Firstly, it was I, not Babich, who first proposed modularly designed parking structures that could, theoretically, be disassembled and moved at less cost than demolishing and constructing new ones from scratch.

Second, the context of the idea was overlooked from the start. Urban planners claim that one component of successful car-free areas (like a car-free downtown Austin) is available parking around their perimeter. The problem is, what happens should we choose to expand the car-free area? Not only would new garages be needed, but the old ones would be rendered inaccessible. So why not move them? I am not an architectural engineer, but one look at a parking structure suggests a modular design that would reduce the cost of converting more of Austin to car-free areas.

As the basis of this idea is to provide parking for private autos, it should have been obvious that this was not Babich's idea in the first place.

Yours truly,

Mike Librik


Thanks, but ...

Dear Corrections Staff:

Thank you for mentioning Mountain Stage® in the article in the February 25, 2000, edition of The Austin Chronicle. However, in the article titled "The Right Profile" by Christopher Gray, the reference to Mountain Stage® as a National Public Radio program is incorrect. Public Radio International (PRI) in fact, distributes this popular program.

Sincerely,

Linda Sue Anderson

Assistant to the Sr. Vice President of Marketing,

Public Radio International


The Busybody Agenda

Sir, Miss, or Madame,

If most in the U.S. feel politics is rather disgusting then persons 25 to 45 might feel no reason for four- and five-year-olds not to be home with a nanny if 20 to 40 years ago at age five they were home with a nanny.

Others if 20 to 40 years ago were in some private kindergarten at the age of five might feel that is perfectly satisfactory.

Otherwise, whether beer should sell at $4 plus beer price, or $5 a can may be seen like maybe perhaps weak-minded religious persons poking their nose into other people's business.

Mrs. Alice Spooner


Get Used to Golf

Dear Editors:

Regarding the letter printed March 10 titled "More Water, Less Golf" by Roger Kew, if I was his boss I would have fired his sorry ass by 8am Monday morning after his letter was printed. He's a manager at Radiance Water Supply Corp., and he says that "delivery of water to existing residents by pipeline or private well is unsure or cost prohibitive."

First off, how does he know that private wells are "cost prohibitive"? What's "unsure" about delivering water "to existing residents by pipeline" -- that he doesn't know how to make a buck off it? What a freaking NIMBY!!! The Austin metropolitan area is growing by a couple dozen people a day, and many of them are golfers like me. Twenty-four golf courses for approximately three quarters of a million people doesn't even come close to meeting the demand that exists today. The Austin area needs another 20 or more courses right now, not a frozen status quo.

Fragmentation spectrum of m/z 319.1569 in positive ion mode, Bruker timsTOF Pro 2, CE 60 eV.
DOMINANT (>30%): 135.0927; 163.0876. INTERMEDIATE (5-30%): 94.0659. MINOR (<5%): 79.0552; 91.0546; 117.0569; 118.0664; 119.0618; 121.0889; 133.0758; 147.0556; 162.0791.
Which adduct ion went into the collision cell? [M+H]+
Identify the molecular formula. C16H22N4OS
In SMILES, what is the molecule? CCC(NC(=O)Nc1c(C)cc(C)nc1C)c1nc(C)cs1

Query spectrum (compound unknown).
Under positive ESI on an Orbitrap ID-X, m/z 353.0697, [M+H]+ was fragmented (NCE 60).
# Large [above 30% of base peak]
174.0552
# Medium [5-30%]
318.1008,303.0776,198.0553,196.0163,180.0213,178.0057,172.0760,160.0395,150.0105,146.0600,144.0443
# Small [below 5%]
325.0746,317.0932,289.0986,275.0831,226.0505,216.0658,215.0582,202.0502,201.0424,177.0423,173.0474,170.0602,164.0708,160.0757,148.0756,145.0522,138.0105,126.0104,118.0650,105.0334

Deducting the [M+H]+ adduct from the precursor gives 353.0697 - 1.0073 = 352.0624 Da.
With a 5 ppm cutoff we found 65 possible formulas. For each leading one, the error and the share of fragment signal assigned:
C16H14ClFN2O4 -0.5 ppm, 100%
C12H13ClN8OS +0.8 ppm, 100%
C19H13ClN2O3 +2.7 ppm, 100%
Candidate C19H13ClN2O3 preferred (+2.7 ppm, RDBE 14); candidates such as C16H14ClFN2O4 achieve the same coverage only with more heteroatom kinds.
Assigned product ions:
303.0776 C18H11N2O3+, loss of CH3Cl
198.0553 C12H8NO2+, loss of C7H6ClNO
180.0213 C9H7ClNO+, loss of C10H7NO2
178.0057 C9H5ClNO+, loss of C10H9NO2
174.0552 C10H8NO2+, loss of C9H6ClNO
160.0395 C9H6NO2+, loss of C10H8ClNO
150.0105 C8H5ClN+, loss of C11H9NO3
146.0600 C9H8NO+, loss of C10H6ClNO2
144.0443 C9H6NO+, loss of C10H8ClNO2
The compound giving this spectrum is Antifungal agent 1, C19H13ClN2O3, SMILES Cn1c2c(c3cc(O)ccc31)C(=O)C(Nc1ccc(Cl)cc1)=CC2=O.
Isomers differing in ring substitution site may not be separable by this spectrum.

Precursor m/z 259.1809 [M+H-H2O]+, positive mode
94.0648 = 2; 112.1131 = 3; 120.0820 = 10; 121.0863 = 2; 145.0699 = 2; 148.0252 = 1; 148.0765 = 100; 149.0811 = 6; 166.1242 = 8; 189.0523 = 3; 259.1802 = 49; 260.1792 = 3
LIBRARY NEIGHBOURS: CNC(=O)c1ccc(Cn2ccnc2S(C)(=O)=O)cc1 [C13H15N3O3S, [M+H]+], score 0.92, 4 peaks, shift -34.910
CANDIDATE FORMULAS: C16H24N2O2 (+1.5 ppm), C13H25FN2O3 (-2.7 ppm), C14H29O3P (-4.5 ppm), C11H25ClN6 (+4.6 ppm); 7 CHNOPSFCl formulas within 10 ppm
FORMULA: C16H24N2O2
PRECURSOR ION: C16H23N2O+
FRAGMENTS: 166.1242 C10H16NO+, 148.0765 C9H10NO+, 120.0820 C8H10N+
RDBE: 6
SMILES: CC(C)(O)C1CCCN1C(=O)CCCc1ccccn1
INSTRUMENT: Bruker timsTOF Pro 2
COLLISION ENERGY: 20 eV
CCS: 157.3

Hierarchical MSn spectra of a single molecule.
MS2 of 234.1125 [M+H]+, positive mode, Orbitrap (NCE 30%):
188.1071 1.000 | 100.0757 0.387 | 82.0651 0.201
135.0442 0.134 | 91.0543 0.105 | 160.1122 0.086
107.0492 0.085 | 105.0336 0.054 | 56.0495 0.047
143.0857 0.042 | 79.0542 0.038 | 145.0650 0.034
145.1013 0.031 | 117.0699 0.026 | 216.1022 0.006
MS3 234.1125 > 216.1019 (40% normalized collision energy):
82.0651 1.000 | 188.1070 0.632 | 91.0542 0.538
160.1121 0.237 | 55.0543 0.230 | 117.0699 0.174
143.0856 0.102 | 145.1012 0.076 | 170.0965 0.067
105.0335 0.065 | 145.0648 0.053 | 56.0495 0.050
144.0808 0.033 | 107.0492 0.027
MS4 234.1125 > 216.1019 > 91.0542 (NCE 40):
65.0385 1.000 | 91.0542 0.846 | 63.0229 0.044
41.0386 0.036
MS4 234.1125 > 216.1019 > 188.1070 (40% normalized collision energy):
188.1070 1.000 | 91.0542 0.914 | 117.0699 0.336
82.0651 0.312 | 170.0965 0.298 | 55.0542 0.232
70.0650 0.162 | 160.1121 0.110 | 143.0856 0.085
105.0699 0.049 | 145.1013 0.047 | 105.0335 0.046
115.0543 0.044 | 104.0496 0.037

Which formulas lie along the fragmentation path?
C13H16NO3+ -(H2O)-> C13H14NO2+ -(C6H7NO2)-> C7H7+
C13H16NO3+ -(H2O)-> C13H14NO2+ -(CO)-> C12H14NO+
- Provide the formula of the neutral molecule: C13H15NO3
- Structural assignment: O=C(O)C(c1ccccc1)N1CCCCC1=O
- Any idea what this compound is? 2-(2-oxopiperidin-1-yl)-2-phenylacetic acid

Just because golf courses use water for their landscaping and grass, Mr. Kew thinks they should be banned because we live in a "desert nature of our region." Well then, Mr. NIMBY, why don't you move to some other state and take a few thousand of your fellow NIMBYs with you? That way, you and your fellow NIMBYs wouldn't be wasting water by running your lawn sprinkler systems, watering your landscaping, washing your car, filling up your neighborhood pools, and a thousand and one other ways you suck the aquifer dry.

Instead of just shooting off your mouth without engaging your brain, try talking to the USGA, the PGA of America, the Audubon Society, and the Sierra Club for starters. They can tell you how they are all working together to minimize water, pesticide, and fertilizer usage at well-managed courses. Many courses throughout the country have been honored for their reduction of chemical and water usage while preserving wildlife natural habitats. And considering that an average golf course is 100-150 acres in size, that's 100-150 acres that is preserved as open green space. Bottom line Mr. Kew: Golf courses pay their way in this world -- do you?

Brian Connors


Like a Virgin

Editor:

Greetings from Pittsburgh, Pa. (not the live music capital of the world).

After a 24-hour recovery period, I feel the need to let the Chronicle staff and its readers know that you helped put on one hell of an event this past week. As a SXSW virgin, I had no idea what to expect as our group of six touched down at Bergstrom. But from the initial contact with an Austinian(?) on the Super Shuttle to the final contact -- the same Shuttle driver-- I have nothing but great feelings of your fine city and the Conference.

I was really impressed with the many genres from which to choose, and more impressed with the fact that almost everything was on schedule! Kudos also go out to the many stage/venue managers and their fellow techs who changed sets efficiently and with quality (change from Cypress Hill to the Jayhawks in 15 minutes ...Wow!).

The staff and volunteers at the Convention Center were all very pleasant and accommodating, as were the on-site workers (thanks for not confiscating my camera and giving me just a warning).

One other group of people that stand out in my mind are the fabulous cab drivers of the Yellow Cab Co. They were some of the coolest cabbies in the country -- and they all seemed to know their music!

In closing, I would like to offer just one suggestion for future SXSW's -- to have more venues with shows starting on the half-hour so us wanderers can explore other types of music or just some other acts.

Thanks again, and we have already tried to reserve the Driskill for next year.

Scott Donnelly


Williams Wimps Out

Editor:

Here's my brief review of Hank III at Stubb's Friday night -- (to the tune of "Billy Don't Be A Hero")

Hank III, don't be a wussy

someone will loan you an amp

Hank III, don't be a wussy

I just got my wristband

You could have had

the whole crowd

in your hand

roaring loud

Hank III, don't be a wussy

make Grandpa proud

Whatever ...

Your loyal reader,

Barry Stambaugh